Three Mile Island Restart Decision
Standing before the giant cooling towers at Three Mile Island (TMI), first Jesse Jackson and later Walter Mondale declared their unequivocal opposition to the restart of TMI-1. This is the so-called undamaged nuclear reactor twin to TMI-2 which had the industry’s most serious accident five years ago. Unlike Gary Hart’s waffling on this question in Harrisburg, Jackson and Mondale were in support of the overwhelming majority of people in central Pennsylvania who want both reactor units at TMI kept permanently closed.
General Public Utilities. (GPU) is the utility responsible for the staggering mismanagement, cover-ups and persistent stubbornness which has continued to disgrace the conditions at TMI. Still remaining as GPU’s top management are Board Chairman William Kuhns and President Herman Dieckamp, a status that has troubled Nuclear Regulatory Commissioner Victor Gilinsky. He notified the other four commissioners year that he would not consider voting for any restart of TMI-2 until GPU’s top executives were fired or resigned.
Gilinsky described “a company management with a narrow and grudging conception of its public responsibilities, which seeks to get by with the minimum, be it in terms of plant equipment, or of staff discipline and training. or of forthrightness with public authorities.”
In February GPU’s subsidiary pleaded guilty to federal prosecutors’ charges that it falsified leak-rate reports in the month’s preceding the March 28th, 1979 accident. Had these reports been accurate the plant would have been shut down for repair, thereby, avoiding the near meltdown. At the same time, the Nuclear Regulatory Commission (NRC) staff, usually very permissive of GPU’s malpractices, cited the company for a dozen violations of technical specifications at the “undamaged” TMI -1 reactor.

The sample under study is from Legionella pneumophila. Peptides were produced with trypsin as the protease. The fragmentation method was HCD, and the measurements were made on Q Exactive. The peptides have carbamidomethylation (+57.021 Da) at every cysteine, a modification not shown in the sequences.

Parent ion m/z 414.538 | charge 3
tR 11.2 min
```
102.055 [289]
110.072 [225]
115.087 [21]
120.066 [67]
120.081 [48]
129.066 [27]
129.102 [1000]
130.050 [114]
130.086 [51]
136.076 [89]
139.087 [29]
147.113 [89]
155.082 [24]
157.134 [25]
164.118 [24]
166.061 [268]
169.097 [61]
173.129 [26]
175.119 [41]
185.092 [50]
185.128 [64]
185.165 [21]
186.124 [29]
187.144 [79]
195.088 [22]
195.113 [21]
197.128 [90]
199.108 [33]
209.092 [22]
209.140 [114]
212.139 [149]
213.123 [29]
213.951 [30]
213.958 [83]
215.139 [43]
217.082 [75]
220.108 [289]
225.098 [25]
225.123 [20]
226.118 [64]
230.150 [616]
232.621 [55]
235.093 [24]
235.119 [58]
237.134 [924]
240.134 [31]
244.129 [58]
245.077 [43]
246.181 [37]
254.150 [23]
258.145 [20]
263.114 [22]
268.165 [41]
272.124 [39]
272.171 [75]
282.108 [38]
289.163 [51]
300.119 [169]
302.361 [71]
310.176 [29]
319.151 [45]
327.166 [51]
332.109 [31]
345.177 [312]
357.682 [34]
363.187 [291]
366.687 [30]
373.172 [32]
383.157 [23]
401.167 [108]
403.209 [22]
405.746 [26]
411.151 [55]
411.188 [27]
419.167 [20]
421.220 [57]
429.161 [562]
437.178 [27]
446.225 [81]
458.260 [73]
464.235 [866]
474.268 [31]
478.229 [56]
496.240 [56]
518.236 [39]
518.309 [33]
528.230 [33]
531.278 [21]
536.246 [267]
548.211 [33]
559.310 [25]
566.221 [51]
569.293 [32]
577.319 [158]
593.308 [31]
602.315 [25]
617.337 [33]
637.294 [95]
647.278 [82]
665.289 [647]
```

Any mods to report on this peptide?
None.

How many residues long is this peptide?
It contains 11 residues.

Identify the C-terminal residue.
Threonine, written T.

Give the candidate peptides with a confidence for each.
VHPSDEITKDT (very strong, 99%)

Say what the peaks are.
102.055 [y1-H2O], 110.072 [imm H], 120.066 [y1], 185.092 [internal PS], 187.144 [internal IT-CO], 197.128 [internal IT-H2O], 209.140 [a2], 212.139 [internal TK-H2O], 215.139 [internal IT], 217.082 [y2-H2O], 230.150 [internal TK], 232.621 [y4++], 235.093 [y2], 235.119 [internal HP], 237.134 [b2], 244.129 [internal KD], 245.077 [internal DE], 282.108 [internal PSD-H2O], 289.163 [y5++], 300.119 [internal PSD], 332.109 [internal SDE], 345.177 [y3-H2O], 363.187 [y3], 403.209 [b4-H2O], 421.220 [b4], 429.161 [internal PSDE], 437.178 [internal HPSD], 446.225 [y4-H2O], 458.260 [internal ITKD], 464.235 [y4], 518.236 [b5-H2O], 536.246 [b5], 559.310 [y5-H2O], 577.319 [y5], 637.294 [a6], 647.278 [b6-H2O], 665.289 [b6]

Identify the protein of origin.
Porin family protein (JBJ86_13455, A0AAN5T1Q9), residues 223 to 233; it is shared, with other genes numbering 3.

“Undamaged” is a word used in a relative sense to the crippled TMI-2. For example, NRC’s chief regulatory, Harold Denton calls the TMI-1 steam generator tube damage the worst case among all the nuclear power plants in the country. The list of derelictions is lengthy — inadequate emergency evacuation plans and fire safety systems, breakdowns in handling radioactive waste, poor training of personnel and harassment of conscientious employees.
The respected Union of Concerned Scientists UCS) reports. that the critical pilot operated relief valve has still not been made ‘safety grade. The valve’s failure was centrally involved in the loss of coolant water during the 1979 accident.
To make matters worse, GPU had told the NFL: that it plans to deliberately vent radioactive steam to the environment to avoid even greater uncontrolled releases. UCS observes that the options of designing the plant to make such releases unnecessary was rejected by GPU. The company also does riot intend to make key engineering changes recommended by NRC staff in 1979 until a year or more after restart.
In spite of objections by many Pennsylvania government officials, including Governor Richard Thornburgh and members of Congress, the NRC plans to decide on reopening TMI-1 even before significant safety issues are resolved. Earlier this year the majority of NRC commissioners voted to drop the management integrity” issue from the list of factors they would take into account before making their decision.
But the competence and responsibility of GPU’s management are the crucial factors. If any, unincorporated performed as GPI executives performed, he or she would have been replaced immediately. Why the immunity when the misfeasance is compounded?
GPU should be dissolved as a corporate entity and its board of directors and top executives dismissed. A new corporate entity should replace GPU with new leadership. If company can’t pay its creditors, it can be forced into bankruptcy. GPU has not paid its debts if respect for the health and safety rights of millions of people exposed to its cutting of safety corners which led to the near catastrophe and persist in plaguing the power plants and surrounding Pennsylvania counties.
In the crowd surrounding Walter Mondale’s appearance at TM-1, there was a sign saying “never again”. It would be more appropriate for the NRC to make their fateful June decision in Harrisburg right in front of the people effected then to decide in some cloistered office in Washington.